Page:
A constant challenge with pixel art is ensuring that asset resolution is consistent throughout the game. Fortunately, SouthPAW anticipated the issue in preproduction. Sang-woo recalls, “The reference resolution of our existing assets was too high, the graphics were unnecessarily detailed.” After recreating the visual resources for a pixels-per-unit (PPU) of 32 with a Tilemap grid of 32x32 pixels per tile, they used Game view and tested their output on PCs to check for graphic sharpness at different resolutions.

Leveling up with the 2D Tilemap Editor

The 2D Tilemap Editor package was a key Unitycomponent for designing and building Skul levels. Sang-woo had developed his own custom map editor for a previous 2D game, but it took considerable effort.

“We decided to try the Unity Tilemap Editor with Skul, and it saved us hundreds of hours of work,” says Sang-woo. “It was a built-in Unity component, and we could see how it worked right in the Editor.” The Tilemap Editor let developers create maps visually and intuitively while maintaining full control with the API.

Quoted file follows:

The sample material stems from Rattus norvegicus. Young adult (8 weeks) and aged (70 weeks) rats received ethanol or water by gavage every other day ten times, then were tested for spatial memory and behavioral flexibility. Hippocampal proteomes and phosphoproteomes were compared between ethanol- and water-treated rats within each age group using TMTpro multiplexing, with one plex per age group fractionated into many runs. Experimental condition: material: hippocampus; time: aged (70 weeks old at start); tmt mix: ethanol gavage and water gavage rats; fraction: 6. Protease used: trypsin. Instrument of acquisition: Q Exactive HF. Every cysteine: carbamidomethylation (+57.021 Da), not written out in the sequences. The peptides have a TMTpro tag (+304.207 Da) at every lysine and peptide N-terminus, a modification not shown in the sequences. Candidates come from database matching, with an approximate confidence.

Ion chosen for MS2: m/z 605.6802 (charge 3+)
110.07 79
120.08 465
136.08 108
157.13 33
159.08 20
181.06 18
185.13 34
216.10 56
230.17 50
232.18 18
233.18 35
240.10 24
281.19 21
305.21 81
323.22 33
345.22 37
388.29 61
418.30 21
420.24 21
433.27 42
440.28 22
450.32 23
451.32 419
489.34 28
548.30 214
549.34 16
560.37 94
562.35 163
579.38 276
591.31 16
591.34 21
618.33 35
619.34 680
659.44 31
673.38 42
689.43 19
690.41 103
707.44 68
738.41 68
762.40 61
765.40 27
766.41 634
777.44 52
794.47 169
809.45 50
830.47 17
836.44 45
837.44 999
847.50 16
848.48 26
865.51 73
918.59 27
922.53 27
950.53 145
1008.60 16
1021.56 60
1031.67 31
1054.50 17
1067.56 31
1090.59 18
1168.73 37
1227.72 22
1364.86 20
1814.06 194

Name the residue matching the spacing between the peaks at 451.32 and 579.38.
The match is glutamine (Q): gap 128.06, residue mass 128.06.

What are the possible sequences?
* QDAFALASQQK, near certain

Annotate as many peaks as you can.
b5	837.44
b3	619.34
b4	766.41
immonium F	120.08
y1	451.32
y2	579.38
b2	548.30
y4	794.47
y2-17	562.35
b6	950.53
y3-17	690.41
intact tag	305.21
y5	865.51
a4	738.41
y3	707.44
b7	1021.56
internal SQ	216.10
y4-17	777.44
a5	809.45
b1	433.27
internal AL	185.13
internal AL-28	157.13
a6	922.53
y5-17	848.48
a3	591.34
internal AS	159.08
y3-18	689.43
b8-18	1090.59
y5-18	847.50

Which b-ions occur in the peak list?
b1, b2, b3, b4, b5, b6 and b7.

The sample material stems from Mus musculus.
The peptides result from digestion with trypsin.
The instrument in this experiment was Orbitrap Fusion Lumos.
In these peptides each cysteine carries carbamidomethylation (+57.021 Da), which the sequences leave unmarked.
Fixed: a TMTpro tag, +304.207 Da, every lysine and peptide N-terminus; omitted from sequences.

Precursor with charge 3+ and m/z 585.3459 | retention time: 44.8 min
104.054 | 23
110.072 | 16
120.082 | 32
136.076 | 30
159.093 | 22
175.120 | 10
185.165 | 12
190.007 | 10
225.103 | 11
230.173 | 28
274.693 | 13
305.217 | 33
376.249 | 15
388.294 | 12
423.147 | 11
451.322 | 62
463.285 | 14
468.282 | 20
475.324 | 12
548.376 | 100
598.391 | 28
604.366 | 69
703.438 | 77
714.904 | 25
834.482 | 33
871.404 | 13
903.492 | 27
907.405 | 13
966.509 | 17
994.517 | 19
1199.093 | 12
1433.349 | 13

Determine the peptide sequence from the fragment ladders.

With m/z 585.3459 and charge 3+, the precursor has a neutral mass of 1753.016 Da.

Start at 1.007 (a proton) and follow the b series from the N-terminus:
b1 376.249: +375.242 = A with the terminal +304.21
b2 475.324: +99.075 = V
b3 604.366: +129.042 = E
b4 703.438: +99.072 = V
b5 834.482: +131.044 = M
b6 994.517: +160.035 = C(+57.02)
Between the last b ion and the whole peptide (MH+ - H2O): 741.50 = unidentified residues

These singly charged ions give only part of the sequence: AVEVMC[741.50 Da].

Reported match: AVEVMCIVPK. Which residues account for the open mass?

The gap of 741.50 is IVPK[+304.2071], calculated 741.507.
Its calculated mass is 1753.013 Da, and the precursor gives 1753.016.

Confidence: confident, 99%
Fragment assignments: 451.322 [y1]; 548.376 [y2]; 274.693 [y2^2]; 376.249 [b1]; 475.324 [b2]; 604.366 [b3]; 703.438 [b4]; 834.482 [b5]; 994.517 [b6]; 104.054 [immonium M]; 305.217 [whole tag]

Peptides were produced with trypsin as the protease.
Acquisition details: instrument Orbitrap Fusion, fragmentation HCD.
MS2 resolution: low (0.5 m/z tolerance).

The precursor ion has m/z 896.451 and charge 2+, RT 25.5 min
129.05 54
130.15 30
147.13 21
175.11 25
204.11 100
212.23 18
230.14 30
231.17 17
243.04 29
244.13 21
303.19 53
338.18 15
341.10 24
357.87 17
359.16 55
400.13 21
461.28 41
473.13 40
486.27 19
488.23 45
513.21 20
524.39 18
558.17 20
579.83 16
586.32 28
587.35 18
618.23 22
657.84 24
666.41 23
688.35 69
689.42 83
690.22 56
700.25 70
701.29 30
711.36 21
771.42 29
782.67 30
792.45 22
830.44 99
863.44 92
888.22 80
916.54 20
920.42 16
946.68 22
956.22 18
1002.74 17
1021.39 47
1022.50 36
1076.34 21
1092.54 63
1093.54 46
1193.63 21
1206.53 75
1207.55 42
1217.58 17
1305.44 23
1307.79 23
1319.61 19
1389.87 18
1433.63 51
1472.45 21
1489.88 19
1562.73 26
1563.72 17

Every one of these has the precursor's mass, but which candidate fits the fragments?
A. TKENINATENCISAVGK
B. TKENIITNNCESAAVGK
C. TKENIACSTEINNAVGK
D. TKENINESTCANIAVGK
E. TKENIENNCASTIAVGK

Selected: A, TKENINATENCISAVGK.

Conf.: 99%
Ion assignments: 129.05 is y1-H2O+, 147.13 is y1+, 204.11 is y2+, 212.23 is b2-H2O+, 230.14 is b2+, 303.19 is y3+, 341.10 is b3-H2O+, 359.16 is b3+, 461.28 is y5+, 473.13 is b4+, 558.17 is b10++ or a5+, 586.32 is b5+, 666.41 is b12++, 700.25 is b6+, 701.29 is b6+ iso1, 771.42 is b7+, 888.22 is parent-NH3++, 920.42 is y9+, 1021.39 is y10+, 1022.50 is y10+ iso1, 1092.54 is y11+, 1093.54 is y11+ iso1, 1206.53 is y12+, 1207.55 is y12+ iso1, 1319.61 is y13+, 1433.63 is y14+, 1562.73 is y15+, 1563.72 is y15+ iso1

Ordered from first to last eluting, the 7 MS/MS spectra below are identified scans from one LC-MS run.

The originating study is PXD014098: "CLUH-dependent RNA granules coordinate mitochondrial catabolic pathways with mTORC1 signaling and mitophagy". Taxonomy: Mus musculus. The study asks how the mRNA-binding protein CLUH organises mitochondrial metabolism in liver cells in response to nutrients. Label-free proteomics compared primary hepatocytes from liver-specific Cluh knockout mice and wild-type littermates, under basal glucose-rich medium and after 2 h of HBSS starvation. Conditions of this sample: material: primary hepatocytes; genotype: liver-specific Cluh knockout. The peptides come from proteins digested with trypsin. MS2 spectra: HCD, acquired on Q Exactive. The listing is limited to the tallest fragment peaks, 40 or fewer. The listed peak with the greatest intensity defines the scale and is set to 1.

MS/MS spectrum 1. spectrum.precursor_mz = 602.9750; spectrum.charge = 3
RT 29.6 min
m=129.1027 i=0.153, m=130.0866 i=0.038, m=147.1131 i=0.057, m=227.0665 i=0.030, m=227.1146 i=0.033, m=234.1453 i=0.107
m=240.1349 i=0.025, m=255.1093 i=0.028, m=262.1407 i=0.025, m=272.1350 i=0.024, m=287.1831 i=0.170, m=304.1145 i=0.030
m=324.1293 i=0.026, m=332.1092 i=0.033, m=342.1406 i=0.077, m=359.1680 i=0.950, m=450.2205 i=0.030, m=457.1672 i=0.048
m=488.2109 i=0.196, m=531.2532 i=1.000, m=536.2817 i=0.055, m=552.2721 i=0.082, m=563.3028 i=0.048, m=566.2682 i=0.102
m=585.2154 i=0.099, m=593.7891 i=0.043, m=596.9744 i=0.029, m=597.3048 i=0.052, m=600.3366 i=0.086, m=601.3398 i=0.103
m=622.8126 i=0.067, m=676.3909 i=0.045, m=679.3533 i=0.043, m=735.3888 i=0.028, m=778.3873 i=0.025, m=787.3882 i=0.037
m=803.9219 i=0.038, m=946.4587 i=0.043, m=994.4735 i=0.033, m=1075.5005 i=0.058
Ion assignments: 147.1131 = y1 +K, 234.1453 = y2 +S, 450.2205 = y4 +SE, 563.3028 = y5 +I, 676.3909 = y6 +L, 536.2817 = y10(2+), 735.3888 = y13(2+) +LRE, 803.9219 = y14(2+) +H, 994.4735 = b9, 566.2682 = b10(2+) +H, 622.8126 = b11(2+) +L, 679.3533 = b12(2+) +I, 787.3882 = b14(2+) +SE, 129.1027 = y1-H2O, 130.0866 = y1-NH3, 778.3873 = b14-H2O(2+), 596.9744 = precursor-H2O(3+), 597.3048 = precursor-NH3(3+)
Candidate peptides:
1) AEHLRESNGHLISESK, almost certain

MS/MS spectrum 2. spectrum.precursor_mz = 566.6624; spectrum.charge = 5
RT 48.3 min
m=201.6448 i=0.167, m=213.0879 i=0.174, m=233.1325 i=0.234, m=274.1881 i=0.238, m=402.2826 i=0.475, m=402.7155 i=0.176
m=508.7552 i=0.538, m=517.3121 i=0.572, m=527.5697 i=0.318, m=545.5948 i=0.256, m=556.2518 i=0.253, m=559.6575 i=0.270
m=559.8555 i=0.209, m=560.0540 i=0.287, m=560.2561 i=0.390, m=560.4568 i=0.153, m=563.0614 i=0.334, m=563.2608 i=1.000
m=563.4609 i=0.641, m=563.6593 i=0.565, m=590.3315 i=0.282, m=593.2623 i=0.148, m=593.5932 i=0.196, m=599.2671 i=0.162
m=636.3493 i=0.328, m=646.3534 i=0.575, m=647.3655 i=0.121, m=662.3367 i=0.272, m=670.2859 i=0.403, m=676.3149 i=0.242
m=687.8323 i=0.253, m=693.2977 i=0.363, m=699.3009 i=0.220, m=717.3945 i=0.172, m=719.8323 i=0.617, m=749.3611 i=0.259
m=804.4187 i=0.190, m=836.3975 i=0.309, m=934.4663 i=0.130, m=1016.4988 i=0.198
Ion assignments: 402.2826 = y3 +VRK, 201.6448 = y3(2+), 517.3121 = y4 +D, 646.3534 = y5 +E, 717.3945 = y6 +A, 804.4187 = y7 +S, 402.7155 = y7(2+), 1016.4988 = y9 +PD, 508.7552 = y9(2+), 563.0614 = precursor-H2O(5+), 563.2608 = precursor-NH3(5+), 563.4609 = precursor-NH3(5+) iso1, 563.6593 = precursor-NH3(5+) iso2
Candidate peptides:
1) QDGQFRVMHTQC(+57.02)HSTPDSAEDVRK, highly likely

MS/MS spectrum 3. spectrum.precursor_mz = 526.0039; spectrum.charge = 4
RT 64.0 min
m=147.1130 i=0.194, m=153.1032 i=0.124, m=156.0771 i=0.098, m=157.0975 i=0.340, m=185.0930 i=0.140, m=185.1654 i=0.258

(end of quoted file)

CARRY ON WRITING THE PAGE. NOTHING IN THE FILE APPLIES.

SouthPAW created three types of Tilemap – Terrain, Terrain Foothold, and Platform – with different collider parameters. “We optimized Colliders by binding the Tilemap Collider 2D into a single Polygon Collider 2D,” Sang-woo explains. The team also created a script to classify and set the tile type by inheriting the tile class.

Skul The Hero Slayer open in the Unity Editor

Extending the Editor

Extending the Editor let SouthPAW integrate many of their own custom tools. APIs for the 2D tools allowed the team to create extensions that let artists iterate different options without needing to involve programmers for code changes. Another huge time saver was the Editor’s seamless integration with the Aseprite and PyxelEdit Animation Importer. According to Song Jihun, a programmer at SouthPAW, “We just dragged the resource files into the Editor window, and they were automatically converted into animation clips and controllers.” If the designer modified a resource, a new import automatically updated the animation file. “We saved about 200 hours in one month alone.”